There are some things that are hard to say to people… so I’m told.

Yes, that dress does make you look fat; no, orange is not your color; actually, your boyfriend does suck; and you have something in your teeth. Love you.

You know, just to name a few…

These things I actually have to trouble saying or being told. Yet, there are a few things that I do have trouble saying. Sitting high atop that list is “I need help.”

Whether that’s needing help to lift a heavy bookshelf, needing someone to take me to the hospital after dropping said bookshelf on my foot and breaking it (my foot, not the bookshelf), or needing someone to talk to about how I feel after the dropping of the purely hypothetical bookshelf on my foot now that I’m so frustrated and it feels like everything is going wrong; it’s hard.

Ah… college memories.

This is a hard phrase to say. It’s a phrase that feels like defeat, and yet…

I need help.

At one point I was so mind fucked that I didn’t care that I was falling apart. It didn’t matter to me if I alienated people because I didn’t have much of a grasp on reality. Now, though, I’m so close to okay. Most days are totally fine and I’m happy. Breakdowns and outbursts are becoming more and more rare. But, now I care.

I’m close enough to be able to see what healthy looks like and it bothers me when I can’t even come close to resembling it. It bothers me that I push people away at the moment I need them most. I’m healthy enough at this point to be able to see in stark contrast when it breaks down.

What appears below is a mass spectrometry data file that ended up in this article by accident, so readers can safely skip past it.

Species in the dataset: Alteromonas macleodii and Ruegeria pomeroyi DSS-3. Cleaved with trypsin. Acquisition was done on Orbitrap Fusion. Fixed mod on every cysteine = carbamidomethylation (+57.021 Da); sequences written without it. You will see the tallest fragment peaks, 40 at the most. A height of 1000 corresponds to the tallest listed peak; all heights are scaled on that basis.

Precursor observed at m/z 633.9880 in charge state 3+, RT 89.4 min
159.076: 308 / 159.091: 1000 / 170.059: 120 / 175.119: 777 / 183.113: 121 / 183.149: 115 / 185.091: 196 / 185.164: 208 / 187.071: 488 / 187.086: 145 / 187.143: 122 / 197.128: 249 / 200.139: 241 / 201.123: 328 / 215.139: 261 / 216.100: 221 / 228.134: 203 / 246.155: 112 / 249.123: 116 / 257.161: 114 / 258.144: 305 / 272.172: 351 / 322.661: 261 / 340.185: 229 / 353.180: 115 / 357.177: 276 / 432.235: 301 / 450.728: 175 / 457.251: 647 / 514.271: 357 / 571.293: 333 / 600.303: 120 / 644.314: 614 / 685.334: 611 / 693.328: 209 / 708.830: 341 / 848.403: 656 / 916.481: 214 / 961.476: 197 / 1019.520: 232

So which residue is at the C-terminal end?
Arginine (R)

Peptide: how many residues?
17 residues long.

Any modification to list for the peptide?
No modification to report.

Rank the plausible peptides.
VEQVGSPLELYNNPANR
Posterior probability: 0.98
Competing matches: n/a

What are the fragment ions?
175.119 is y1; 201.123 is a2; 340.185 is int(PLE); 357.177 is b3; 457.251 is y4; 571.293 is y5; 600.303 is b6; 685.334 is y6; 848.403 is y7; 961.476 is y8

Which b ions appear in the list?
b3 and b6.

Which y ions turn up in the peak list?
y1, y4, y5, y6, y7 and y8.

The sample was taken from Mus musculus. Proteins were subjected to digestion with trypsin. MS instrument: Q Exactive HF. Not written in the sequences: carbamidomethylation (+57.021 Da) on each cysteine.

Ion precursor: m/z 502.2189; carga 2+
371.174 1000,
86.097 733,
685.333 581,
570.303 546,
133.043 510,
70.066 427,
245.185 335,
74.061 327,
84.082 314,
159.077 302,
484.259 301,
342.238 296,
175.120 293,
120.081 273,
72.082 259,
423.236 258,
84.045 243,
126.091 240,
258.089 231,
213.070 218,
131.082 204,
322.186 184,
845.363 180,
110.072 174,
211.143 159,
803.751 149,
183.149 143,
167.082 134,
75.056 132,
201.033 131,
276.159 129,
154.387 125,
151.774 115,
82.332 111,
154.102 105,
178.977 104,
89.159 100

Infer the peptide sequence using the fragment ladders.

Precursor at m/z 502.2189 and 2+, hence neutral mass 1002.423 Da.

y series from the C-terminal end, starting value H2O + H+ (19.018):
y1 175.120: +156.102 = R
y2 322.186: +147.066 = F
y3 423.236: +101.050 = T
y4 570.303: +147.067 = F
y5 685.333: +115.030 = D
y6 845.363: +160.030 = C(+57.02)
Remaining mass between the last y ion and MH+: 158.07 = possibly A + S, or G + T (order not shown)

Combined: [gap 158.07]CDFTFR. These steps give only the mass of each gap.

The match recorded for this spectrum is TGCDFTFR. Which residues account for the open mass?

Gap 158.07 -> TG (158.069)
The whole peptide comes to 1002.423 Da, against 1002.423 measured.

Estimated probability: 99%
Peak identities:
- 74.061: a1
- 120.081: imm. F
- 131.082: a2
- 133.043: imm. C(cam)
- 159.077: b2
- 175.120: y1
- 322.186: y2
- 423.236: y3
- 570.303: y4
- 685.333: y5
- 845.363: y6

I’ve been doing a damn good job, though, of recovery and of dealing with all that’s happened (if I do say so myself…) but a wise girl knows when there’s a better way. Just because I can deal with this by myself doesn’t mean that I have to.

This isn’t an “I’m falling apart and need therapy” post, it’s an “I’m going to utilize all the tools that I have available to me” post. It’s an “I’m getting there and want to be smarter about it” post.

So, on Saturday night, when one of those moments hit and a friend who we shall call Cleopatra said, “Kendra, maybe you should talk to someone. I can give you a name,” I was ready.

She’s probably the only one who could have said that to me. The combination of the strength and grace she shows on a daily basis, mixed with being kind of a badass, and having gone through something that led her to a similar point as me; I knew her recommendation didn’t come from a place of judgment. It came from a place of understanding.

I also knew that anyone Cleopatra was seeing had to be okay. So, I called, set up an appointment, had one of those really awkward “here’s what’s wrong with me” conversations, and went in for my appointment. We did all of the usual paperwork and then she asked me for my story. We had already started to discuss it when I called to make the appointment so we picked up where I left off.

Sitting there talking about the rape, childhood incidents and issues, losing my faith, and other things, I struggled to not hold anything back and not be sarcastic. Honesty is necessary. It was hard to not worry about how she would respond to what I told her, but I did tell and I didn’t soften anything. She can’t really help unless she knows the real situation.

As I left, she told me to go easy on myself. We scheduled another session and she warned me that after the process she was going to take me through, I would be really tired. She also told me that it would probably remove a lot of the sting of it.

I’m glad that I made this decision. It wasn’t a matter of admitting defeat, it was a matter of doing things a better way. I still believe that I could have gotten through this on my own because I am honest and introspective and I will face even the hard things, but I don’t have to get through this on my own.

At this point it’s no longer about trying to pick up the shattered pieces and put them back together, it’s about trying to fill in the little cracks left from having done so.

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